Review: Colossus: How the Corporation Changed America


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Author(s): Jack Beatty, Editor

Publisher: Crown Business

Copyright Date: 2002

ISBN: 978-0767909570

Hard/Softcover: Hardcover: 528 pages

Reviewed by: Daniel Else, analyst on defense installations and the defense industrial base at the Congressional Research Service in the Library of Congress

Jack Beatty, Colossus’s author/editor, is a prominent writer and former editor of The Atlantic Monthly. Recipient of fellowships and awards for writing and literary criticism, he has authored biographies of Boston mayor James Michael Curly (The Rascal King, 1992) and management theorist Peter F. Drucker (The World According to Peter Drucker, 1998). After Colossus, Beatty wrote a history of the Gilded Age (Age of Betrayal: The Triumph of Money in America, 1986-1900, 2007).

Colossus follows the corporation in English America from the founding of James Fort (later Jamestown) in 1607 by London’s Virginia Company through the Dot Com boom of the 1990s. It suggests that the corporation bears responsibilities to society and that politics and government, traditional frameworks for considering history, have been sideshows to the real catalyst for societal change – business.

Though considered an anthology, Beatty himself penned nearly one-third of its 511 pages and drew from other authors to reinforce his positions. These were professional writers who, beyond Beatty, included novelists and journalists. Beatty’s work plus excerpts from novels, magazines, and newspapers account for nearly half of the text. Historians take up another third, with the rest contributed by sociologists, economists, management experts, and a Chief Justice of the Supreme Court.

The chronology comprises five eras: 1607 – 1820 (the royal charter corporation), 1820 – 1860 (capitalization of American expansion), 1870 – 1930 (organization of economies of scale), 1930 – 1973 (consumer-driven economy), and 1973 – 1999 (post-oil embargo decline). The earliest text comes from Chief Justice Roger Taney’s 1837 decision in Charles River Bridge v. Warren Bridge, and the most recent is Beatty’s, which introduces and frames others’ works in addition to his own. The closer the era to the present, the denser. For example, 214 years between Jamestown and 1820 are explained in 63 pages, while 107 pages cover 27 years between 1973 and 1999. Authors probe the Puritan work ethic, the company’s role in creating representative government, lack of money and the slave trade, national expansion and capital markets, textile mill labor, mechanization, early railroads, and slave labor shaping Southern railroads.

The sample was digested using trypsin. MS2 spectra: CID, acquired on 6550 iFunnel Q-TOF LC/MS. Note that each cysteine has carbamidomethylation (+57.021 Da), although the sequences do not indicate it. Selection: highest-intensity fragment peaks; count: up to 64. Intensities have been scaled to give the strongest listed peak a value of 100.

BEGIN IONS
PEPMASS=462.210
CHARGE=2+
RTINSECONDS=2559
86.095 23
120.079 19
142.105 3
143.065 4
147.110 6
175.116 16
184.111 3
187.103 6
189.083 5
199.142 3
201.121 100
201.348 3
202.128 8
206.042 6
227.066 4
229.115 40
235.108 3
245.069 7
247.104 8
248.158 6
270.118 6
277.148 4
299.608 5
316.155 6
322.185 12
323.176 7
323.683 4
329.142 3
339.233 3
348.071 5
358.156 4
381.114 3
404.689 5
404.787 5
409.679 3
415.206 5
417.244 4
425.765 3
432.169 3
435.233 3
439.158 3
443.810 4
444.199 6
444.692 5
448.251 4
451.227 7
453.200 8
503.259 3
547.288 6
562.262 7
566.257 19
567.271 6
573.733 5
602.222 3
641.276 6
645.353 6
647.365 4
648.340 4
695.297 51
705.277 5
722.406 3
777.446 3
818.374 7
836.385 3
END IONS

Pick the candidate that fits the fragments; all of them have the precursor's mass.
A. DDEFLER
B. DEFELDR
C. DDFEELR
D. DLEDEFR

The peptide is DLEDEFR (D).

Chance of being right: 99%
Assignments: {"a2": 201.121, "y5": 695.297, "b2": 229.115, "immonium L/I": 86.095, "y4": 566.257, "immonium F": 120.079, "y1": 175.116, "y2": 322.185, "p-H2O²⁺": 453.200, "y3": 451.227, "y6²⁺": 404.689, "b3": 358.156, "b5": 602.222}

Modern post-Civil War corporations precipitated “social change on a scale unimaginable.” These were the great trusts, such as Standard Oil, the great labor strikes, and F.W. Taylor’s concept of scientific management.

Years from the Great Depression to the 1973 oil embargo are titled “Bust to Boom.” America is fed by dehumanizing corporations – hence excerpts from Steinbeck’s The Grapes of Wrath, Wilson’s The Man in the Grey Flannel Suit, and Heller’s The Office in Which I Work. The postwar military-industrial complex – of great interest to DAU students – rates three pages, while corporate influence on university research is given 20.

The last section covers falling American productivity and living standards and the rise of consumer imports. It features leveraged buyouts, hostile takeovers, downsizing, shareholder rebellion, and the shift from manufacturing to services. Authors discuss CEO behavior, race and gender relations, and the corporation’s role in setting social norms.

Finally, Beatty deliberates on government and corporation. Which functions in the modern society, he asks, are proper to government, and which may be left to private enterprise?

That parting thought highlights how rooted the book is in the late-1990s. Much has changed since 2000 when Beatty asserted that we were “leaving the century of the ‘passions’,” nationalism and interstate war, and entering a “century of the ‘interests’” of globalization. Amazon.com was then five years old and a teenaged Mark Zuckerberg was learning to program computers. USS Cole was attacked and 9/11 occurred as the book was published. It was pre-Brexit and pre-Operation Iraqi Freedom. Would his approach and selections be the same today?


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